I submitted my first manuscript to agents five years ago without any clue about story structure (or that there even was such a thing), the publishing world, or the amazing world of mentorships.
After diving into conferences, podcasts, online workshops, craft books, and articles, I can say that I’m far more enlightened and yet feel far less prepared. The opportunity to find a mentor to help polish my YA contemporary and guide me through the publishing world is why I’m excited about #AuthorMentorMatch.
P.S. If you haven’t heard of this program, check out more about it here.
In two words: young love. Is there anything happier or more hopeful?
I once heard YA romance described as a story where the protagonist discovers herself and the world around her through her relationship. I’m a big fan of character growth and real-life discoveries. And did I mention love?
Nineteen-year-old EVIE hasn’t spoken to her best friend, KACE, since the night before college, after he told her he loved her. Determined to pursue podcasting at NYU, driven and adaptable Evie never plans to return to the town she blames for her deceased mother’s regrets, especially since Kace, ever loyal and thoughtful, tempts her to repeat her mom’s mistake of choosing a hometown boy over her dreams.
When family matters require her to return for the summer, she learns an online podcasting class is her only hope of keeping her scholarship, which is her way out of town for good. The podcast seems like a desirable distraction from Kace and reminders of her mom but soon requires Kace’s help as they unravel a mystery from their childhood. When he asks for answers in exchange for his assistance, Evie must do what she’s spent the last year avoiding: be honest with Kace, face her grief, and decide if career dreams are worth sacrificing her heart.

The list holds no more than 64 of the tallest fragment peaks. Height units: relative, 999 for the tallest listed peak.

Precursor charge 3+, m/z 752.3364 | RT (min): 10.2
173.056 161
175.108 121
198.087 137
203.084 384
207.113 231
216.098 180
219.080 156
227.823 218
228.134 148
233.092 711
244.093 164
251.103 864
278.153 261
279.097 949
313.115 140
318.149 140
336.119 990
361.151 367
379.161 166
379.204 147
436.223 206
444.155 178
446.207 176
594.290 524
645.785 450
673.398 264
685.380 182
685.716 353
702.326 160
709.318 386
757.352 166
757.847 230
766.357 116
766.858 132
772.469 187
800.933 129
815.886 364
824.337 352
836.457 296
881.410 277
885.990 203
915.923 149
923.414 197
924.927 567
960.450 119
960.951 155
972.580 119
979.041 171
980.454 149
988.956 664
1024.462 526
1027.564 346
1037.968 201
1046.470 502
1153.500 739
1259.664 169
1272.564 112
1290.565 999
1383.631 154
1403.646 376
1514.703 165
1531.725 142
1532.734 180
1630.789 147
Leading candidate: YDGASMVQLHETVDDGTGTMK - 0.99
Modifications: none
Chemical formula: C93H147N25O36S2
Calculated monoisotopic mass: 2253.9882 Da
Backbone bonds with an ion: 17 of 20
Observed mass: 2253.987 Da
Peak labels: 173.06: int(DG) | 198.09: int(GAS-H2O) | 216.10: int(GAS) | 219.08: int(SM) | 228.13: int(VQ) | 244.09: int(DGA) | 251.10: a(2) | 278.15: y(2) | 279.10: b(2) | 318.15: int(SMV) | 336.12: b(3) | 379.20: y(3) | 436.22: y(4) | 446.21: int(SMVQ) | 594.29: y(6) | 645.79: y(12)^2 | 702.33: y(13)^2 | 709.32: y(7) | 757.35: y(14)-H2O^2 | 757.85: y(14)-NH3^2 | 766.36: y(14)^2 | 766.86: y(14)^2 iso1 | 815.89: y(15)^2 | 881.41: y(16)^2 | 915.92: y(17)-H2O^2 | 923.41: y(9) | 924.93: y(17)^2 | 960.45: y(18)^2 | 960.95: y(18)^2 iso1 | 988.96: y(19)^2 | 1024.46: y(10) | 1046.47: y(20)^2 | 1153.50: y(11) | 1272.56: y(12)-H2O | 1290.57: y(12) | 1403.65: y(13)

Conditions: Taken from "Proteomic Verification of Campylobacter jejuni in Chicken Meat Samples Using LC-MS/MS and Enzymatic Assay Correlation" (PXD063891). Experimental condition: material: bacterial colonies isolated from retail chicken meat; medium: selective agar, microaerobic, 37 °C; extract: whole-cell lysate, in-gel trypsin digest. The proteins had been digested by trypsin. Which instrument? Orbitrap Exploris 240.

I’ve always loved reading. The first story I couldn’t put down was Sarah Dessen’s The Truth About Forever. As an eighth grader, I remember wondering how anyone could ever tie together a story so perfectly. My young mind didn’t understand revision and outlining. It’s mind-blowing for me now as I discover the writing process for myself and remember the day I told myself I’d never be good enough to write like her. Sure, I will never be Sarah Dessen, but I have my own voice and my own stories to tell.
I dabbled in writing but didn’t get serious until college, when I discovered a character sketch I’d written in a high school English class. I couldn’t stop dreaming up scenarios for this character to live through, and so I decided to write them down. I made it my honors project and have been writing stories ever since. It’s become almost a need. When I don’t write, I feel like I’m not doing what I’m supposed to. There’s a pull in me to create stories.
Much like my main character, I’m driven to succeed. I’m devoted to writing the best story I possibly can, and I’m not afraid to dive in and make huge changes to make that happen. I’m in a spot where I have too many options for story adaptations and would love guidance from someone who shares a passion for my story, someone who can bring clarity about the best approach for my next draft.
I’m looking forward to connecting with others in the #AMMFam the next few months!